Excerpt from Post-Biblical History of the Jews, Vol. 2 of 2: From the Close of the Old Testament, About the Year 420 B.C.E. Till the Destruction of the Second Temple, in the Year 70 C. E
As soon as this important conquest had been achieved, Simon in person led his army against Gaza, a city which had revolted after the death of Jonathan. The walls were battered by his engines until suﬂicient breaches were made, and the Jews were on the point of storming, when the entire population of the city, men, women, and children, appeared on the walls with their clothes rent, and prayed for mercy with such doleful cries, that Simon took pity on them, and granted them a capitulation on the same terms as Joppa, replacing the Syrian population by Jews.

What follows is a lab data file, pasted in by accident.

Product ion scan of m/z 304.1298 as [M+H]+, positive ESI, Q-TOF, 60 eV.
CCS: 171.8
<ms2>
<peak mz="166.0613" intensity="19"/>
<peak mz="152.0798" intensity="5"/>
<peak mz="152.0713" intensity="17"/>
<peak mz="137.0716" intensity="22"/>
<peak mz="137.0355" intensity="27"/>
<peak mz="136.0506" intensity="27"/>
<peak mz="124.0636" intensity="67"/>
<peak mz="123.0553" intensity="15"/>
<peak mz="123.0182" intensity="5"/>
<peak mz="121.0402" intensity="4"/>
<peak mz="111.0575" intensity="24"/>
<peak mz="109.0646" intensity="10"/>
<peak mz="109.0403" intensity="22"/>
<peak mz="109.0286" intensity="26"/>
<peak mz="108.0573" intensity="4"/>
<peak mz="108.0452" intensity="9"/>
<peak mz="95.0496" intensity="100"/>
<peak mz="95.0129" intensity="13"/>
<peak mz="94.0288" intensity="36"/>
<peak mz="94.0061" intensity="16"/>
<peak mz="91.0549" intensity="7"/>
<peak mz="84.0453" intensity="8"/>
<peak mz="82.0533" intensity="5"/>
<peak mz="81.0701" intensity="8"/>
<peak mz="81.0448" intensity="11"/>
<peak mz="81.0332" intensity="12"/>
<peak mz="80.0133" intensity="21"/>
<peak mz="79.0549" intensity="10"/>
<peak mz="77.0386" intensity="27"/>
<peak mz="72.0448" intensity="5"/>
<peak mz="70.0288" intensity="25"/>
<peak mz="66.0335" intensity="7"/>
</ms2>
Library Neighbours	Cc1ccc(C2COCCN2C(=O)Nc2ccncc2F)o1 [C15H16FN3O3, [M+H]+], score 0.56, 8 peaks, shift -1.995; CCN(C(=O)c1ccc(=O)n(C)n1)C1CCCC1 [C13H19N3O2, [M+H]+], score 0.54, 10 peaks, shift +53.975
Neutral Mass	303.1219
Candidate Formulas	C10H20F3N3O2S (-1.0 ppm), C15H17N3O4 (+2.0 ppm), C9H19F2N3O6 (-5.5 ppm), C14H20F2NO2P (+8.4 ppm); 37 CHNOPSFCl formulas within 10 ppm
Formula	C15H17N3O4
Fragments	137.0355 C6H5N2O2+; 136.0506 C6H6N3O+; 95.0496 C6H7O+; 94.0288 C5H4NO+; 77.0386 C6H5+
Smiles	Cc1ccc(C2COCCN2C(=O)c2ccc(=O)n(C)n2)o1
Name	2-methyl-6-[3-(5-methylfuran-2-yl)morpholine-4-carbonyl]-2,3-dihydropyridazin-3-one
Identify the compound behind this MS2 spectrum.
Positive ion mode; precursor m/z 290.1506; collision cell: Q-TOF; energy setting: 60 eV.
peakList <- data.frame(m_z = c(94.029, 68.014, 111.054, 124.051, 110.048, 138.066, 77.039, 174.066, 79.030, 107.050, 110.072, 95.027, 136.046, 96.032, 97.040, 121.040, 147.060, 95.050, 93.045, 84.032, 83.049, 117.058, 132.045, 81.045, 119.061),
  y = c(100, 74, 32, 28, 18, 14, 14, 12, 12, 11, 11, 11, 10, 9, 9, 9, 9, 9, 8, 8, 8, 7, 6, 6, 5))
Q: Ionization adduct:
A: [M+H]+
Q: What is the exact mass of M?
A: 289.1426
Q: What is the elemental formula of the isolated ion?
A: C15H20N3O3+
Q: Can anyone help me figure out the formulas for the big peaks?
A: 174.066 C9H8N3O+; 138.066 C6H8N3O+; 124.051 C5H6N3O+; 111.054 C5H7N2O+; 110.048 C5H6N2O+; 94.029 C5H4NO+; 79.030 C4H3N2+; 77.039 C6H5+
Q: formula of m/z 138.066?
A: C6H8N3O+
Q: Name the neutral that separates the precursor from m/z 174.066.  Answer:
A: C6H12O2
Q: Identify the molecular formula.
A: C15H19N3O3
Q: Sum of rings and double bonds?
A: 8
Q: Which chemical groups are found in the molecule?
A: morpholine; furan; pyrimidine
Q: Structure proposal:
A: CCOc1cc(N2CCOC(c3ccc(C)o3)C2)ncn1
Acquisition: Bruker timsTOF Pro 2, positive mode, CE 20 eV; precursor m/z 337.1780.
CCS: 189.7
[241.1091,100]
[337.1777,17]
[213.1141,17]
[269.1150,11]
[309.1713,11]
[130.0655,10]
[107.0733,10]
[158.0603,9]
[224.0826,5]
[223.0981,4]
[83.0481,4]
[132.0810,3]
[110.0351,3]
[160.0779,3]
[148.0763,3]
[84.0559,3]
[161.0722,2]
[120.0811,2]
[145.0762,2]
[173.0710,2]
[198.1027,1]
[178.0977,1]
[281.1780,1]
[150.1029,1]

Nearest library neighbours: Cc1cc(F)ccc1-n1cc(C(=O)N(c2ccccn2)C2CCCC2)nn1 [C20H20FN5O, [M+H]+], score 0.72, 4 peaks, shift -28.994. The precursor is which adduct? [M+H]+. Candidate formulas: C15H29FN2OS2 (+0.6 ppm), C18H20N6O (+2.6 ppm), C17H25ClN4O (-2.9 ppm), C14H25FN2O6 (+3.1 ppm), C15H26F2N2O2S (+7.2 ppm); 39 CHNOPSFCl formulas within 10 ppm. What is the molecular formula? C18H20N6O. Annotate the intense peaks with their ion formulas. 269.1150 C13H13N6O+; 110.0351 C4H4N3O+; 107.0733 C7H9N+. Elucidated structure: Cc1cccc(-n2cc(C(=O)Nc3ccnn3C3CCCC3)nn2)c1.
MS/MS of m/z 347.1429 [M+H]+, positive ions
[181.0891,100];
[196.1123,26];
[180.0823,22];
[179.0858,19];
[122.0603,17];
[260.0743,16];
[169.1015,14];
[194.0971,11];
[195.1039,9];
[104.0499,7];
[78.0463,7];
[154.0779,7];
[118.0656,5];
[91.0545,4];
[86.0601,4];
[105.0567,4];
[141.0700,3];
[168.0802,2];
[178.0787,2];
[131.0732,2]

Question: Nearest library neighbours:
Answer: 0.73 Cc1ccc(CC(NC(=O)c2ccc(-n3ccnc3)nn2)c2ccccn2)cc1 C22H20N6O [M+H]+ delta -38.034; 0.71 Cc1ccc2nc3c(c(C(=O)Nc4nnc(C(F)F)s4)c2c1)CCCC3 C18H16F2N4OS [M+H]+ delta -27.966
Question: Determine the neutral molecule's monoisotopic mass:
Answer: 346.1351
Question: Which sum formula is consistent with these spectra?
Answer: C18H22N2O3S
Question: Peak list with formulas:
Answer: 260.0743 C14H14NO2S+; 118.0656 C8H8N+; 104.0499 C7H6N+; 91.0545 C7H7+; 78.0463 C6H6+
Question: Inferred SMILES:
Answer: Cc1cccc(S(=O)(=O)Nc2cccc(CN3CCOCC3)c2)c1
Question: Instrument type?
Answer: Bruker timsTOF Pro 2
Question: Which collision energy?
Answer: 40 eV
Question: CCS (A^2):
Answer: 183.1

The next year (142 B. O. E.) the fortress of Acre, which, for more than a quarter of a century, had been a grievous thorn in the side of the Jews, was after a close investment of two years starved into a surrender. Simon, who was anxious to get possession of a fortress impregnable to his utmost force, and to be subdued only by famine, granted a liberal capitulation as well to the Syrians as to the Jewish apostates who formed the garrison, whom he per mitted to march out and leave J udea peaceably and unmo lested. He himself at the head of his men, with palm-branches in their hands, and trumpets sounding, and singing psalms, marched to take possession with every demonstration of joy.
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